One of the biggest ongoing challenges you will face as a leader is to make, not only good decisions, but also timely ones – even under pressure, when the stakes are high, or when the outcome is far from certain.

But while there’s no easy protocol that will help you make the right choice every time, there are some common mistakes that can be avoided. One of the biggest blunders leaders fall victim to is making a decision too quickly.

Of course, being able to weigh the options efficiently and come to a timely conclusion is a valued skill in a leader. But, if you find yourself racing through the decision-making process, or, if there have been a few too many times where you’ve come to regret a hasty decision, it may be time to put on the brakes.

Are you moving too quickly? Could your decision-making speed be impacting your leadership potential?

Fast decision-makers: who are they?

The hallmark of the hasty decision-maker is coming to conclusions without enough information. These decisions-makers don’t like lots of data and want to get to the end result as quickly as possible. Therefore, if the decision won’t have a big impact on them or their work, they feel the details are just getting in the way. Change doesn’t stress them out, so they’re often oblivious to its impact on others.

How does fast decision-making impact your performance?

Fast decision-makers run the risk of making poor decisions that could come back to haunt both them and their colleagues. They tend to like change, but often create stress for team-members who aren’t so open to it. As they focus on the end result, they may shut other team members out of the decision-making process, thereby limiting innovation and creativity. They can also be viewed as autocratic when they’re unwilling to listen to the ideas of other team members or to sift though information that might help the overall decision-making process.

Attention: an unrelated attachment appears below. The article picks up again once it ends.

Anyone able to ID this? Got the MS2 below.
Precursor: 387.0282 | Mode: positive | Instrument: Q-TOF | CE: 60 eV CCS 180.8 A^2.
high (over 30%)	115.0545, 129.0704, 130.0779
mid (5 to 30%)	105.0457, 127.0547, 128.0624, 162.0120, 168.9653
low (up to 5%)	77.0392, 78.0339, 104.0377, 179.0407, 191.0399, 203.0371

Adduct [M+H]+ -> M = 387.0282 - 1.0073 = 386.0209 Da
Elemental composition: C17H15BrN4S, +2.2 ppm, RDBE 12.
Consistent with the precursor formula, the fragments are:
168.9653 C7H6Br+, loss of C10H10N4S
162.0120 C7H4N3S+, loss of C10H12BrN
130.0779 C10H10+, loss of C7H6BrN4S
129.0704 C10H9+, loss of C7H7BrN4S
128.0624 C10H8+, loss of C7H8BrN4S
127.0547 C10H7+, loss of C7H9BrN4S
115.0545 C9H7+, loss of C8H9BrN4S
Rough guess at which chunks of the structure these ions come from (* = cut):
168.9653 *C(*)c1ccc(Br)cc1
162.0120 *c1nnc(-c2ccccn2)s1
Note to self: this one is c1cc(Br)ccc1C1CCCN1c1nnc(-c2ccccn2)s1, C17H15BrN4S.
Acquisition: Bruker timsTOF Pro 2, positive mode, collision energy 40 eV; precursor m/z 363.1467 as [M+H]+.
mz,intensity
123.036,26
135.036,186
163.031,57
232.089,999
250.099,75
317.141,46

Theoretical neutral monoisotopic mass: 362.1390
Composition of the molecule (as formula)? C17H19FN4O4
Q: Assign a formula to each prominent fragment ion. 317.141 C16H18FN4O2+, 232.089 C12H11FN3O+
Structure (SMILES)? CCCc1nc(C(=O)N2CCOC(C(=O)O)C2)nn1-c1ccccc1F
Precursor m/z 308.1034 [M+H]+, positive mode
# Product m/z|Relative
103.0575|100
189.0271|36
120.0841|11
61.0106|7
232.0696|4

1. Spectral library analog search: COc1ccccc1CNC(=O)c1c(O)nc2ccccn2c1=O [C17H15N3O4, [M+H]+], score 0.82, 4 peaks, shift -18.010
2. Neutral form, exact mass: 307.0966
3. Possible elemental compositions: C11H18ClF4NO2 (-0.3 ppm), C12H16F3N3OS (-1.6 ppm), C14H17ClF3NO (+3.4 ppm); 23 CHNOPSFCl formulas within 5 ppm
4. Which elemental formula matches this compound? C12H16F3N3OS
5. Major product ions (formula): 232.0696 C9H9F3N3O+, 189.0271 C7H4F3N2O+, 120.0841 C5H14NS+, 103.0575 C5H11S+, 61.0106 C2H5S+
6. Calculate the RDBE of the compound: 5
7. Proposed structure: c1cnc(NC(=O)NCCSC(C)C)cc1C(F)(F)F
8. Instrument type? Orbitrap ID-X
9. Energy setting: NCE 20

Tips to slow down decisions

  1. Decide on data. Determine up front all the information needed to make an informed decision and get agreement from all team members.
  2. Use your data-lovers. There will always be those who thrive on spreadsheets and databases. Put their expertise to good use and let them comb through the data.
  3. Ask questions. You don’t have to incorporate every idea, but listening to all of your team members will ensure a better decision in the end.
  4. Value your slow decision makers. Check in with them about how they feel regarding the project’s process and progress. Make sure all team members feel included in the process and have an opportunity to add their input. 

Making a decision too slowly can be just as damaging to your success as a leader.  Be aware of the dangers of getting bogged down in detail. A lot of things go into how we make decisions, from personal experience to personality. But good decision making skills can be learned. Don’t let a tendency to rush things hold you back.